UpSet plots have a very cool parameter called queries. Queries can be used to define a subset of the data that you would like to highlight in your graph. The queries property takes in a list of query lists which means that you can pass multiple queries into the same graph. Each query list allows you to set a number of properties about how the query should function.
In this example we are viewing the Cycle and Walk set intersection (query and params). We want the query to be highlighted in a nice pink (color). We want to display the query as a highlighted overlap (active) and we will give it a name that we add to the chart legend (query.name)
I’ve not seen an UpSet plot before but it dumps a lot of information into a relatively small space. I’ll have to spend some time learning more about these plots.
As ubiquitous as diagrams are, they have some significant shortcomings.
Diagrams tend to be most useful as a mental organizing activity for the people who make the diagram. Outsiders coming in fresh have a much harder time seeing how the elements of the diagram fit together and make sense. I think that is generally because diagrams lack enough narrative to explain what is going on. We often use diagrams without explaining them. Or, more precisely, we use diagrams without connecting the diagram pieces to their associated parts of our narrative.
Read on for an example.
CosmosDB Emulator is a must have tool if you develop applications for Azure CosmosDB. Also, it’s a great tool to have if you like to learn about Azure CosmosDB but you have limited access to Azure for any reason. Azure CosmosDB team constantly works to make all available tools better including the emulator. Currently, emulator supports SQL, Cassandra, MongoDB, Gremlin and Table API. Data Explorer feature supports only SQL API for now. Emulator’simplementation is different than the service and you should not use it for stress testing, you can not test global replication or latency for read and writes.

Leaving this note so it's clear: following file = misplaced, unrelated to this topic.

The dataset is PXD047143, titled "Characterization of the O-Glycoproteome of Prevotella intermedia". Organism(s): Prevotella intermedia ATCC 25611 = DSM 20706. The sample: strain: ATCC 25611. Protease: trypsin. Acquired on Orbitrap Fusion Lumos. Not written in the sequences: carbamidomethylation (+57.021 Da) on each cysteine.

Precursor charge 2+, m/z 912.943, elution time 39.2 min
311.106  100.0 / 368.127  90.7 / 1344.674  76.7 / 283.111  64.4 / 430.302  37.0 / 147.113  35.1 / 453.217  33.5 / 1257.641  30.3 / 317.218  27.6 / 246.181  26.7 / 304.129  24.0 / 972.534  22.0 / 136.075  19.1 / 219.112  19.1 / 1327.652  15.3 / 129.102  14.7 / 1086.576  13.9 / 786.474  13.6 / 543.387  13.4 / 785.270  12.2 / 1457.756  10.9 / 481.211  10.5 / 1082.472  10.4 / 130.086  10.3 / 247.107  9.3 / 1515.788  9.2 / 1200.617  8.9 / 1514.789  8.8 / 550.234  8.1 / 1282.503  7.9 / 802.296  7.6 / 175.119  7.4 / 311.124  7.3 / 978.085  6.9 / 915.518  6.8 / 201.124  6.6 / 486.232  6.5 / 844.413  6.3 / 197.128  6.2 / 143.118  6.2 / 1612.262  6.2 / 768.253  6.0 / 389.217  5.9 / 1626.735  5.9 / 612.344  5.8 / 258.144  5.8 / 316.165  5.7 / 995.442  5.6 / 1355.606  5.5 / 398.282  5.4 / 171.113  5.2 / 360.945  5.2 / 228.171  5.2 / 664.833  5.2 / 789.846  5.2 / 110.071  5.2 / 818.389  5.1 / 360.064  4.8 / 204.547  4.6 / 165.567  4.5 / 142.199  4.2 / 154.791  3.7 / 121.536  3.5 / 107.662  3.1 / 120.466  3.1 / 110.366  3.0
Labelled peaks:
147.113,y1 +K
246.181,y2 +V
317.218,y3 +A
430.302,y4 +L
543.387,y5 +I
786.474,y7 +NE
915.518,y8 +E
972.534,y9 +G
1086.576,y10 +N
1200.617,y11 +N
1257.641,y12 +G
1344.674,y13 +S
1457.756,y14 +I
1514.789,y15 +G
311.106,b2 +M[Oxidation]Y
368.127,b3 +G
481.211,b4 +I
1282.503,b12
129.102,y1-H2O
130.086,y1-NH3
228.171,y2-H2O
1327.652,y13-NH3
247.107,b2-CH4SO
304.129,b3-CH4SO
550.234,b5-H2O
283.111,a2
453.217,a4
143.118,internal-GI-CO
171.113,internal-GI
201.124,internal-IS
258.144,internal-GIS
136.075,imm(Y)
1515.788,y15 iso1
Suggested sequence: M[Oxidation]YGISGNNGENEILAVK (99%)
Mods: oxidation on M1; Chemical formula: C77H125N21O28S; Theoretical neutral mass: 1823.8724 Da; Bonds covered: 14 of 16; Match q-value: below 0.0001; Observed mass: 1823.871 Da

It’s also useful for testing scenarios where you want some level of integration testing but don’t want to rely on an external service.
When inserting rows using
INSERT...SELECTinto a heap with no nonclustered indexes, the documentation universally states that such inserts will be minimally logged as long as a
TABLOCKhint is present. This is reflected in the summary tables included in the Data Loading Performance Guide and the Tiger Team post. The summary rows for heap tables without indexes are the same in both documents (no changes for SQL Server 2016):
But it’s not quite that straightforward, as Paul shows. Read the whole thing.
A fascinating insight into how Power BI works, but is this any practical use to us? Let me be clear: I don’t think you should be using any of these functions yourself in a real-world report. I’m sure all this would be documented and publicised if Microsoft did want us to use it ourselves! Another consideration is that these new functions return tables and that makes them awkward to use in regular .pbix Power BI reports – I guess we could create calculated tables although that’s not as flexible as returning a table from a query as shown above. That said, even though we can’t write our own DAX queries in regular Power BI reports, we can write our own DAX queries in Paginated Reports and we can now create Paginated Reports that use a Power BI dataset as a data source. I tested putting one of the queries generated by the Key Influencers visual into a Paginated Report connected to the same dataset and it worked ok (even after publishing). You can also embed DAX queries connected to a published dataset in Excel too, as I show here. Hmm, plenty to think about then…